Optimising our Potential by reducing our obsession for Certainty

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Optimising our Potential by reducing our obsession for Certainty

When optimising our potential, having the courage to delve deep into our behaviours is an important past-time. Yet where do we start? As I reflect back, although I don’t think I realised it at the time, I had a really unhealthy obsession for certainty, especially when making decisions. Today, free of that obsession, I can see how it kept me trapped in my cycle of insecurity and fear. I feel passionate about helping us find freedom from our need for certainty and thereby optimising our potential. In this blog I explore why we have a strong reliance on certainty and what we can do to reduce our need for it.

Doubt is not a pleasant condition, but certainty is absurd.

Voltaire, French Writer

Optimising our Potential – let’s first understand Certainty

As human beings, our behaviours and the decisions we make, are driven by a set of 6 basic needs; certainty being one of them. It keeps us safe and secure. In today’s modern world of pressure, chaos and stress, we have a strong desire to create an environment of positive assurance that abates our fear of failure, loss and inadequacy.

I remember back to my insecure days and my need for certainty; that is achieving an outcome that would be known, unshakeable and rock-solid. The fear of a decision or an event being anything short of certain would fill me with terror. Why is that and what is certainty anyway?

Certainty’s definition is, ‘The quality of something being reliably true.’ This gives us two factors to understand. One is reliability and the other is truth. We develop a need for certainty from a young age which we are not in control off, and our unconscious search for reliability and truth ensures that we either avoid pain or move towards pleasure.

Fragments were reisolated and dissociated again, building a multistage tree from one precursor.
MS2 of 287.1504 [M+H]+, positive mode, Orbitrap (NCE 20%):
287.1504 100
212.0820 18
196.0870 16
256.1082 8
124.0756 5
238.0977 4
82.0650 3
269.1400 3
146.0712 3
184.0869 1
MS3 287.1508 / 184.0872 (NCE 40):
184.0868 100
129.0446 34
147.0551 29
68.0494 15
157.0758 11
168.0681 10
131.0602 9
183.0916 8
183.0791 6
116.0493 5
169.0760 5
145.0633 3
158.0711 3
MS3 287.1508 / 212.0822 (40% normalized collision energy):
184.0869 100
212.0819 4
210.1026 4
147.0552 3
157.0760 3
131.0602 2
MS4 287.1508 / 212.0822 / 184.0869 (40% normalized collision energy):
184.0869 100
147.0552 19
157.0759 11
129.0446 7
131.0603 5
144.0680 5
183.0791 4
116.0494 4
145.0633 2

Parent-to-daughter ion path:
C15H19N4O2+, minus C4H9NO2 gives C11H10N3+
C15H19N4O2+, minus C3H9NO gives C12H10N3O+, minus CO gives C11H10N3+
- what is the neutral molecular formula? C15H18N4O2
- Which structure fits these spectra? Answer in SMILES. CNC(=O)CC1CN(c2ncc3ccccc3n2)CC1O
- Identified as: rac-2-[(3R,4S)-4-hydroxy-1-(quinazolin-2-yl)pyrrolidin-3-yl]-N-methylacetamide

In a world where a uncertainty often rules, we tread upon a foundation that shakes with doubt, fear of the unknown and ambiguity. Yet each step we take, we yearn for surety that our feet will remain on solid ground and that we will not fall. Yet in reality how much of life is reliable and true? How much stress do we create for ourselves formulating certainty, when in a heartbeat, that truth and reliability could crumble in the chaos that governs the world?

Let’s take an example; Walking into a dark room.

My need for certainty was so strong, that until such time as I could find the light switch my mind and body was filled with fear and dread. The not knowing what was in the dark room that might harm me was strong. The fear of the unfamiliar and the rising doubt in my ability to deal with that event, enormous. And in the moment of filling that room with light, all that fear and uncertainty disappeared. I would breathe a sigh of relief. I was safe and had familiarity around me. Now I was able to function with confidence.

In that dark room there is no truth or reliability because of the cessation of my senses. The only certainty I can create is in my own self – and there’s the rub! So my mind is left to wonder, create tales that keeps me in high alert. When my eyes can see, then my body is able to function. Fear is removed and my fight and flight reactions can return to a normal level.

When I think back to 2015, I was so anchored in certainty that it almost prevented me from going travelling; a decision that has enriched my life beyond measure. The thought of relinquishing my home, the post code, my car, all things that gave my life certainty, was too great to bear. And so for three months I lurked from child-like excitement to fear of the ‘what if’.